Canary Island date palms, Phoenix canariensis, invading a remnant riverine eucalypt forest in south-eastern Australia: Processes and patterns of recruitment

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Abstract

The recruitment processes and resulting distribution pattern of bird-dispersed Canary Island Date Palm, Phoenix canariensis (family Arecaceae) in a riverine forest setting are described. All palms on a near-urban peninsula of the Murrumbidgee River near Hay, New South Wales were GPS mapped and classified into height-dependent age categories. The distribution of the plants was examined spatially in relation to possible source palms and in relation to elevation with regard to flooding levels.
Successful recruitment is subject to a range of environmental parameters, primarily palatability to vectors and seedling mortality due to lack of moisture, frost or grazing by herbivores. If a seedling survives that critical period of the first 18 months, long-term success is (almost) guaranteed, unless catastrophic events (bushfires, prolonged flooding) intervene. Based on the findings, a conceptual model for the recruitment of Phoenix canariensis palms is provided. Even though the palms produce fruit for much of the year (March–December), the time window for successful recruitment is restricted to a period from August to mid-September with short shoulder periods on either side.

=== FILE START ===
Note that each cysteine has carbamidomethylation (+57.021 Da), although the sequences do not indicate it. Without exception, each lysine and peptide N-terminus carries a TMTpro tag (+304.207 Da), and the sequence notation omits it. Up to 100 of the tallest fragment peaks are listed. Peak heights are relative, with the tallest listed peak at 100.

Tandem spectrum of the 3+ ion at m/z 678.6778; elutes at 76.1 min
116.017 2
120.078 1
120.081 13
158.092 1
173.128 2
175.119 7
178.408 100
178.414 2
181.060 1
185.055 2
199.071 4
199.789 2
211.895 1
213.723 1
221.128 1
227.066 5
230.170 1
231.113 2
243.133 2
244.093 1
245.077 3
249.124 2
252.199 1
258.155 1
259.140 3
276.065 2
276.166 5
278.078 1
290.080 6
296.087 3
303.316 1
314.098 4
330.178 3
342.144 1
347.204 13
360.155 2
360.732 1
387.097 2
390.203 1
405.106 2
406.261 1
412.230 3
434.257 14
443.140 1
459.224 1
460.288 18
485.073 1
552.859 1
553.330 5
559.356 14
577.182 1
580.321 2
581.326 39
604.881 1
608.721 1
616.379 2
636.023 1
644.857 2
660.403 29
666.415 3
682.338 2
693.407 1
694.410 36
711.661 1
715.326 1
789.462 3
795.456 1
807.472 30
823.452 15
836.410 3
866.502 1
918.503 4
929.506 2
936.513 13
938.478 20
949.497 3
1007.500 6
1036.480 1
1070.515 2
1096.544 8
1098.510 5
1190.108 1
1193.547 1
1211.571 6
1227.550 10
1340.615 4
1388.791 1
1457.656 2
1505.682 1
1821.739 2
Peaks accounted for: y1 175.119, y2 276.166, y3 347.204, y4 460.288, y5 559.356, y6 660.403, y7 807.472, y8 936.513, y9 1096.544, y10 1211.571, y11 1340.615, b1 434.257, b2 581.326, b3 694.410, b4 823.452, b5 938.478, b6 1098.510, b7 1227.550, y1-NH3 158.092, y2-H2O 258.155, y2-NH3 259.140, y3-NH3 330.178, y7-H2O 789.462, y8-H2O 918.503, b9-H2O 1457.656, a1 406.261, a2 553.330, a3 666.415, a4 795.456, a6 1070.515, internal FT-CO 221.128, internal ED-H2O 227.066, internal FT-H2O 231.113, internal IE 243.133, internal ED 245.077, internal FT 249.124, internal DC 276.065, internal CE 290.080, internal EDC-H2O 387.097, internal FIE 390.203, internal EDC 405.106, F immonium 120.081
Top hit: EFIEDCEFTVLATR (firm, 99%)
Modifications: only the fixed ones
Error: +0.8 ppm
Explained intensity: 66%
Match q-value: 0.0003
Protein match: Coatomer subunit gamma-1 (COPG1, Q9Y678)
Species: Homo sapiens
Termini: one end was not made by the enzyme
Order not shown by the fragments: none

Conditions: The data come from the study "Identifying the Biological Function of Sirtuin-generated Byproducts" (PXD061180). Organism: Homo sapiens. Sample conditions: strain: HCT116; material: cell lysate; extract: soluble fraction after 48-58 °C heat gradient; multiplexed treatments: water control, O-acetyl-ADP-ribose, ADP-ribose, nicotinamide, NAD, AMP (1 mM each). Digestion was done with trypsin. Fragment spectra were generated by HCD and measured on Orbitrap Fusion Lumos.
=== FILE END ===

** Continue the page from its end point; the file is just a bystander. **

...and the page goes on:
Original languageEnglish
Pages (from-to)245-257
Number of pages13
JournalCunninghamia
Volume20
Publication statusPublished - 01 Dec 2020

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